One of the hardest-hit industries of the coronavirus pandemic is, of course, transportation. Airlines have been forced to shut down most major routes, subway stations are operating limited services and using public transport in general has us all getting anxious. Which has led many researchers, community leaders and company heads to ask: how do we need to rethink our future?
A compelling answer has come from Denis Sverdlov, the Russian founder of the British-based company Arrival. Already the talk of the town in the electric-vehicle business, the firm has designed public transport buses, that not only promise to lower our carbon emissions, but also protect passengers by employing social distancing measures inside the vehicles.
But how is it done?
Announced back in June, the Arrival Bus is designed with an adjustable interior to allow for passengers to follow protective measures while travelling and minimize the risk of either contracting or spreading the novel coronavirus.
Adapting the amount of passengers, and the space between them, is key to the approach and is what makes the Arrival Bus different from other vehicles. Seats are able to be swapped out into different configurations to allow for additional space between passengers, or removed entirely. A series of plexiglass barriers offer additional protection, as do no-touch signals that let drivers know a stop’s been requested. The bus also claims to have seamless seats, which help with cleaning and disinfecting the interior more effectively.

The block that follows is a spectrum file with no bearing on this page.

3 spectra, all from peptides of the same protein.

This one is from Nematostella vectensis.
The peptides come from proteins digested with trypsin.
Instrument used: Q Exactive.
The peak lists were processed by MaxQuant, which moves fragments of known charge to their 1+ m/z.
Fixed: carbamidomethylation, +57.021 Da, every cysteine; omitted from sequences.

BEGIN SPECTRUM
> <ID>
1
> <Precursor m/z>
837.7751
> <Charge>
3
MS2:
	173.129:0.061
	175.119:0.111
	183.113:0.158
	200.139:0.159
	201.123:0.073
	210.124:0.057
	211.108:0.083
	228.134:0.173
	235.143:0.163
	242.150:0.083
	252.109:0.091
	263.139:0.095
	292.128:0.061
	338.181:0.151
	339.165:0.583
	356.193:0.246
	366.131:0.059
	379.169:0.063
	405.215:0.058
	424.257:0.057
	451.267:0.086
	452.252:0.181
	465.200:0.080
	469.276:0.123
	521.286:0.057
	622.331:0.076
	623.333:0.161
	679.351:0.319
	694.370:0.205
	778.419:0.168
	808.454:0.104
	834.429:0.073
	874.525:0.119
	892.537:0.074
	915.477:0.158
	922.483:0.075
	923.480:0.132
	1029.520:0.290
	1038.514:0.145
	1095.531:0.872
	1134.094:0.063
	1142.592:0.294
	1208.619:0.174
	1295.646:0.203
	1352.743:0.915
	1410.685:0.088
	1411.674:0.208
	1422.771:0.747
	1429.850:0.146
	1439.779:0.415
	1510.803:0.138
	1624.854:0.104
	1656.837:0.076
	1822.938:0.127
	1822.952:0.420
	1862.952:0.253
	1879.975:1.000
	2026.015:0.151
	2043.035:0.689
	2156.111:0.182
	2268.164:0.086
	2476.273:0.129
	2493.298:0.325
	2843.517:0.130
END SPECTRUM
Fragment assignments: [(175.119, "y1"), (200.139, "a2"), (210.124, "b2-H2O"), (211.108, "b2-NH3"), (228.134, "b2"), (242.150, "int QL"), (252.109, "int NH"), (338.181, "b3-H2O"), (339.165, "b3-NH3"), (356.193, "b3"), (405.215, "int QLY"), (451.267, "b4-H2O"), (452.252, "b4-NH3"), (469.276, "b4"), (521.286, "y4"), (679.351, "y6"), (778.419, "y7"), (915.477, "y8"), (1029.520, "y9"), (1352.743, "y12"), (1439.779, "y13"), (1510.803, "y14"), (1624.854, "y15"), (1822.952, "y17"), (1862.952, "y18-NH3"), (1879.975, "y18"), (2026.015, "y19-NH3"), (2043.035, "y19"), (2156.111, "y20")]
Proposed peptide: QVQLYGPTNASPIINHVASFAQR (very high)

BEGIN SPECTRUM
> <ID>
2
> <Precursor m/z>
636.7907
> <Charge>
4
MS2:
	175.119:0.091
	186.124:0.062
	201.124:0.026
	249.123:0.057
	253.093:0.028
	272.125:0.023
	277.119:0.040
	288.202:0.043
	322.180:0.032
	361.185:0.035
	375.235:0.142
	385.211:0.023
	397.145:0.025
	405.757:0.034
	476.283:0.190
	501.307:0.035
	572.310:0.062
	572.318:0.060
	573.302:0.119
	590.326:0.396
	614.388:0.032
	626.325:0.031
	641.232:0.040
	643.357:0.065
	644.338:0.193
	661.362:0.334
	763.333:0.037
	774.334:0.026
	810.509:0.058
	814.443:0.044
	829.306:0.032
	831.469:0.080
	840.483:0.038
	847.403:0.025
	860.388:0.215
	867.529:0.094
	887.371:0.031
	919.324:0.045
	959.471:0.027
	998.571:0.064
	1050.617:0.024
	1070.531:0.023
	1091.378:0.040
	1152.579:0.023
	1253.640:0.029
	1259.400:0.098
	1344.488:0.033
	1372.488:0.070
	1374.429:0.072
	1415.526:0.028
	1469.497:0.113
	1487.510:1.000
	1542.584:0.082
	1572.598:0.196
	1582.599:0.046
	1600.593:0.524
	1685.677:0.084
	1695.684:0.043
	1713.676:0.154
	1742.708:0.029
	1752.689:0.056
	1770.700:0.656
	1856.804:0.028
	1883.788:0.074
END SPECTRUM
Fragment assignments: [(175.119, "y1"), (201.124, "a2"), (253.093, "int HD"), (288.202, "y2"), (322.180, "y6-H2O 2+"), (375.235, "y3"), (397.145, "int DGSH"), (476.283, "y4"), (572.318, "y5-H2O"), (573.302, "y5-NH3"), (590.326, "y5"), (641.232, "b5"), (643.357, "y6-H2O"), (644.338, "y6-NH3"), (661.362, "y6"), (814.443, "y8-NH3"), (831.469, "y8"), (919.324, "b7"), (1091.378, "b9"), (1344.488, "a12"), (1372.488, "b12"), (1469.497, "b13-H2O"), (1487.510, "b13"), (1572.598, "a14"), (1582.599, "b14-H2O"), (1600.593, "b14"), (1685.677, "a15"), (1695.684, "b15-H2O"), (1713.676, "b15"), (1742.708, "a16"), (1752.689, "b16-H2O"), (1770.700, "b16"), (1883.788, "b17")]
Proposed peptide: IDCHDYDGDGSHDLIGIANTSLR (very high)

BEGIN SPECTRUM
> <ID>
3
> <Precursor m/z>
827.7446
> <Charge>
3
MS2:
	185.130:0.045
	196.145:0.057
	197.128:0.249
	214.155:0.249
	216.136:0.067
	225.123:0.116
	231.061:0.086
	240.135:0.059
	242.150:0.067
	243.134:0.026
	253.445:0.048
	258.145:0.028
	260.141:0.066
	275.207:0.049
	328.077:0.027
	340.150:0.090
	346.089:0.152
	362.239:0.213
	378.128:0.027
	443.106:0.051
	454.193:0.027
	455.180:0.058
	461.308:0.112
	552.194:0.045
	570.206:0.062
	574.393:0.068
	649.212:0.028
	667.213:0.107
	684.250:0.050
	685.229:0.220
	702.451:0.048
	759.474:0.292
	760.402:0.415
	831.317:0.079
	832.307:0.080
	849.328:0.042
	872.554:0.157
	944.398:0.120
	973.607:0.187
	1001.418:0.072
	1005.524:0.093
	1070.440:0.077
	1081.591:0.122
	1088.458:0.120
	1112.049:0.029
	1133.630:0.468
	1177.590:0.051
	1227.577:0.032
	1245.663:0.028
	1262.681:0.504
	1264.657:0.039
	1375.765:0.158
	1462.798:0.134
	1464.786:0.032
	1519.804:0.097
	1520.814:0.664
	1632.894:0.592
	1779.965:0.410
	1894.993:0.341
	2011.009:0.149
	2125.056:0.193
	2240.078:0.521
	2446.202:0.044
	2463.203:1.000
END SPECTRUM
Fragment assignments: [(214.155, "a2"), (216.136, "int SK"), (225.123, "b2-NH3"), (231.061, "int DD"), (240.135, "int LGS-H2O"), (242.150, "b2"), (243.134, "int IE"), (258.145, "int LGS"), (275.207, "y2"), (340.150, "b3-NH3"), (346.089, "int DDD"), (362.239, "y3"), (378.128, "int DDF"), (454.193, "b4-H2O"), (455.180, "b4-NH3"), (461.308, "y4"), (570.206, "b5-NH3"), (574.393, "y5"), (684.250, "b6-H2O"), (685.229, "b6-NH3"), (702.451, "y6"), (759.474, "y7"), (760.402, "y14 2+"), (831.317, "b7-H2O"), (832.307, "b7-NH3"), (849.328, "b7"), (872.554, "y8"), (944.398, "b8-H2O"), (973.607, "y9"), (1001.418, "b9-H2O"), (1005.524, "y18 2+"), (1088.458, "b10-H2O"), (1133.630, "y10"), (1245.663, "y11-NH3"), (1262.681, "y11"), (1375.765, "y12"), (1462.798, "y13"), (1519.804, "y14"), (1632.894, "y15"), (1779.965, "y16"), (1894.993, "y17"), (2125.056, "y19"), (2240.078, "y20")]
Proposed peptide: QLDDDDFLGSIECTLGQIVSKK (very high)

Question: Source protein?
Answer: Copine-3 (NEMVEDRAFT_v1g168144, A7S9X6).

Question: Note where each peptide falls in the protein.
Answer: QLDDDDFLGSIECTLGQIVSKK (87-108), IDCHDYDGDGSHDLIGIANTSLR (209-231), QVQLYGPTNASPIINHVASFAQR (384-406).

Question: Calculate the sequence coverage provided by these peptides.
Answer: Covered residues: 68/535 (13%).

This flexibility is a major asset as, though restrictions are easing in Russia and across the world, certain social distancing measures may be in place until 2021 or even 2022.
But even without taking into account the virus, there are a number of features that truly make the Arrival Bus the bus of the future. It will be equipped with smart technology, for example, that will let passengers select their stop from their smartphones (even before actually getting onto the vehicle). They will also be able to see how many people are on the bus, allowing them to make a choice to join or to wait until the next one.
Though currently living in London, Arrival founder Denis Sverdlov has had a long history of success in Russia. He co-founded the mobile company Yota in 2007, which was one of the first providers of broadband mobile internet. It was crucial to developing the country’s first working 4G network, starting in provincial capitals like Kazan, Novosibirsk and Krasnodar in 2011, before expanding to the capital. Soon after, Sverdlov sold the company to famous Russian billionaire Alisher Usmanov for approximately $1.5 billion and went to work in the government, eventually rising to the post of deputy minister of communication.
This was not to last for long, however, as new regulations introduced in 2013 required officials, along with their families, to close foreign bank accounts and disown property outside the country. Choosing business over his political career, Sverdlov relocated to London and eventually founded Arrival in 2015.